Type: Review
Pages: 4 | Words: 1129
Reading Time: 5 Minutes

“Trifles”, the play by Susan Glaspell is a murder mystery, which does not try to hide the murderer but attempts to conceal the motive of the murder. It creates a sympathetic situation for the lady, Mrs. Wright, who has murdered her own husband, rather than create any hatred against her.

The persons who discover the motive of the murder are also ladies being not actively involved in the solution of the murder case. But the gentlemen who are actually supposed to find out the motive and solve the case are not able to succeed in reaching the depth of the matter, as they lack the sympathetic view which has led the ladies to see seemingly minute unimportant things and reach the root of the incident. This is a case of perspective difference and gender difference while finding a solution to a given problem.

Mrs. Wright

The story depicts the “queer” (Glaspell 1) behavior of Mrs. Wright, who is charged with the murder of her own husband by strangling him with a rope around his neck. She was found “rockin’ back and forth” (Glaspell 1) on a rocker and holding an apron in her hands and “kind of – pleating it” (Glaspell 1) when Mr. Hale came in to meet Mr. John Wright, Mrs. Wright’s husband. Surprisingly, Mrs. Wright declared that her husband was lying upstairs but would not see anyone because he was dead.

On being asked how he died, Mrs. Wright said “He died of a rope around his neck” (Glaspell 1). She was peculiarly calm while saying this and did not show any excitement even when she learned that the police were being called. She was charged with the murder of John Wright as there were no possibilities of an outsider doing the crime.

From the story itself we come to know that both, Mr. and Mrs. Wright never had a healthy relationship. Mr. Wright’s company for his wife was like that of “a raw wind that gets to the bone” (Glaspell 1). Actually, for Mrs. Wright, the canary bird meant a lot as she had no children or any one else. Henceforth, if it is considered that she killed the bird or even her husband, then it is too difficult to accept.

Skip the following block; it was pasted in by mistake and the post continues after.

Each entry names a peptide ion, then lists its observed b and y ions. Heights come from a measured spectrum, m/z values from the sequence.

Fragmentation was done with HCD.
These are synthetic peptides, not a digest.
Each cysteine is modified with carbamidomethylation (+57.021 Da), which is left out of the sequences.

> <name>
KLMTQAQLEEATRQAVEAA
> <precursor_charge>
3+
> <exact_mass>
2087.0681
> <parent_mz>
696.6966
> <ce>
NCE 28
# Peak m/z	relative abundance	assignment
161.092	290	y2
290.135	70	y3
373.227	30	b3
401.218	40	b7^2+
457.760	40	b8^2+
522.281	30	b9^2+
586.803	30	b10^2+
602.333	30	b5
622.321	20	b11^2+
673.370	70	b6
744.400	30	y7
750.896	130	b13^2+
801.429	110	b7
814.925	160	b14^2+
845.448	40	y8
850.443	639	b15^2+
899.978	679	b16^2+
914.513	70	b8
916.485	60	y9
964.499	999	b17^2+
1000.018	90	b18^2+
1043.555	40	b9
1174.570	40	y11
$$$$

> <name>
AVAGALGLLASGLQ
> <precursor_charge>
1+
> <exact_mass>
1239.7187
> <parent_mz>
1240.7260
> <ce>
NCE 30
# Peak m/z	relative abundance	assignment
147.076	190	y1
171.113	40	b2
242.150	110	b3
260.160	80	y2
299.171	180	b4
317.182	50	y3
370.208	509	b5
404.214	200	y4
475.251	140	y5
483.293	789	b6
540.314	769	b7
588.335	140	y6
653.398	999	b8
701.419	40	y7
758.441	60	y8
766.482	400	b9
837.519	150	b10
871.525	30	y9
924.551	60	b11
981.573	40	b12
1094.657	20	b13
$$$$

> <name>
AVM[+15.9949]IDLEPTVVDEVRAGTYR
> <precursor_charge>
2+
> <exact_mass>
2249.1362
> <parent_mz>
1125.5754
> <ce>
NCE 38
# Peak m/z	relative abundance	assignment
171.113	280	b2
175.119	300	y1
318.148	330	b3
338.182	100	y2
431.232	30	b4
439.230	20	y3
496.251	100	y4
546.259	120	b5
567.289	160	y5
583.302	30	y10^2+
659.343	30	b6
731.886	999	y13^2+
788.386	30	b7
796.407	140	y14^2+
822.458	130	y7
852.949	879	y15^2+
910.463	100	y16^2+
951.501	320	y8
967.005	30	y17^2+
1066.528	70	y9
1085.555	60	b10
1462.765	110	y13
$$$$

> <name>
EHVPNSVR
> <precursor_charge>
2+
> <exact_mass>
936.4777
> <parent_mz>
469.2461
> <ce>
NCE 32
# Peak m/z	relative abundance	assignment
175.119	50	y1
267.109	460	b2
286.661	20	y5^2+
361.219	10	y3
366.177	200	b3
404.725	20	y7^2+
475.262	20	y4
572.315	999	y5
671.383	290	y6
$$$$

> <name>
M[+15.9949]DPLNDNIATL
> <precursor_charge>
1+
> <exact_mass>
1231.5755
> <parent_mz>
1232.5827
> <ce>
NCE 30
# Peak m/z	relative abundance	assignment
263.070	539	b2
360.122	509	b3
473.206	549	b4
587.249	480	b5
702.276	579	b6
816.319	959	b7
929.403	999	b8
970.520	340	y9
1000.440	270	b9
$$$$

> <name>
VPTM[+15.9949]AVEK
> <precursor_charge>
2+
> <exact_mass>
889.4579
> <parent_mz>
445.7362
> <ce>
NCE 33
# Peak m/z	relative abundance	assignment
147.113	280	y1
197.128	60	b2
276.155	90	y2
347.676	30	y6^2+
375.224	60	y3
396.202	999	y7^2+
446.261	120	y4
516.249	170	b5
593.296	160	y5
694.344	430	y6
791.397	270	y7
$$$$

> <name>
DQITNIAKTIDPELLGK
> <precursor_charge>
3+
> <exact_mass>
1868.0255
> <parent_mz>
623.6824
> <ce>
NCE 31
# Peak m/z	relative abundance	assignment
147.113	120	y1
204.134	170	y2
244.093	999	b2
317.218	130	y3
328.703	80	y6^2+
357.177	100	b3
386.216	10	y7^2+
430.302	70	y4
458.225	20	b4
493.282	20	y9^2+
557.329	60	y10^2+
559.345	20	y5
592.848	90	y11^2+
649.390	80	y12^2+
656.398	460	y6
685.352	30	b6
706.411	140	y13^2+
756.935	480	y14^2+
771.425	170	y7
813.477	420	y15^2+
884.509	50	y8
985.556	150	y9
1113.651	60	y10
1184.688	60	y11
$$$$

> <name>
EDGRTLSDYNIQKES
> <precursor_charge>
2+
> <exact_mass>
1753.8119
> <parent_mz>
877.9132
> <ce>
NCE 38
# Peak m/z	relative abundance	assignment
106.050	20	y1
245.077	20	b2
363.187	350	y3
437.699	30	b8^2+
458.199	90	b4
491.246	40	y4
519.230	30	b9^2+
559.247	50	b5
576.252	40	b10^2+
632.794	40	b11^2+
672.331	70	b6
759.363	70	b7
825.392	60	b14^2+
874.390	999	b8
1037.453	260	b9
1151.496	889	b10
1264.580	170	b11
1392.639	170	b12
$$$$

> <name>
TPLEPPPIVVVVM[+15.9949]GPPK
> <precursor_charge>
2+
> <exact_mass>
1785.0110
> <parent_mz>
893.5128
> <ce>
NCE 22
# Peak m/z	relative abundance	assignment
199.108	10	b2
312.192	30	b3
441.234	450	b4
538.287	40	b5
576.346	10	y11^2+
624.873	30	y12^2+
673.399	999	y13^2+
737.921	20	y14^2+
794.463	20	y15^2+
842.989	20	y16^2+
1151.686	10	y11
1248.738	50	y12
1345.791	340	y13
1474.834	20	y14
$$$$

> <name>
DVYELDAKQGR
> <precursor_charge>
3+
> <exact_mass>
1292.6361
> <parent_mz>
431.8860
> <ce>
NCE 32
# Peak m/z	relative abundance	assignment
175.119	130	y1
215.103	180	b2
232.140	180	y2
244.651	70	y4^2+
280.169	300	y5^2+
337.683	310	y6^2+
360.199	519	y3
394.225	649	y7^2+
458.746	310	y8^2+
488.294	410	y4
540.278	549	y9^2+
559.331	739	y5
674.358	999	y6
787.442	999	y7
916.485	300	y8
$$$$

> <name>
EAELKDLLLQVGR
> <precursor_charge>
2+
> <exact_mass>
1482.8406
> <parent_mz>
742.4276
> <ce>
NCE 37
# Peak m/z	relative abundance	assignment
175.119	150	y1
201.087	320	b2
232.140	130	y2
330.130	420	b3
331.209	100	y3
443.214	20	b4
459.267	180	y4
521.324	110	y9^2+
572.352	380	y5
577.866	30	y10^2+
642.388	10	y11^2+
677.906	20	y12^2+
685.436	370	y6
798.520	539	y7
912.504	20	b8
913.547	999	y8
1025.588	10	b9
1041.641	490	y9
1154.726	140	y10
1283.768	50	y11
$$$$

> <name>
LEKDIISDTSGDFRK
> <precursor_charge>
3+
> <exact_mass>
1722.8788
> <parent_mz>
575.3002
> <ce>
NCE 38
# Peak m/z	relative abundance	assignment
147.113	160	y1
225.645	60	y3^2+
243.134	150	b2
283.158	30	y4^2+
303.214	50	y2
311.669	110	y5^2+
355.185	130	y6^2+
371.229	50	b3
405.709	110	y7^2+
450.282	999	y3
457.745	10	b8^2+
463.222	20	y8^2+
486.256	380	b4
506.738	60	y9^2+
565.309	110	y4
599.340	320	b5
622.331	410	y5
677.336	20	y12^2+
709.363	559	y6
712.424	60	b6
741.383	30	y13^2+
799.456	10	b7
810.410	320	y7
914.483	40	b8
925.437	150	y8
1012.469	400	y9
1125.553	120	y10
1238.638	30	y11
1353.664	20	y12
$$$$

From the story, we know that she is very cold, and there is not very much activity to do for her. Being murdered by such a kind of woman is beyond any thought. However, the existence of the canary is itself a mystery, as no one can guarantee that anyone has actually seen the bird at all. Thus, the canary appears to be a metaphor for the inner-self of Mrs. Wright.

The empty cage can well signify the nature of aloofness that occupied the mind of Mrs. Wright in the absence of any children. Mrs. Hale stated, “Not having children makes less work – but it makes a quiet house, and Wright out to work all day, and no company when he did come in” (Glaspell 1).

Thus, she was alone, and in her deep melancholy, she used to find herself extremely alone in the world with no one to care for her or her to care for. The relation with her husband was cold. Therefore, the only person who could provide her with solace in this condition was absent from her emotional self. This made her aligned with the canary cage that could have a dweller but never had one.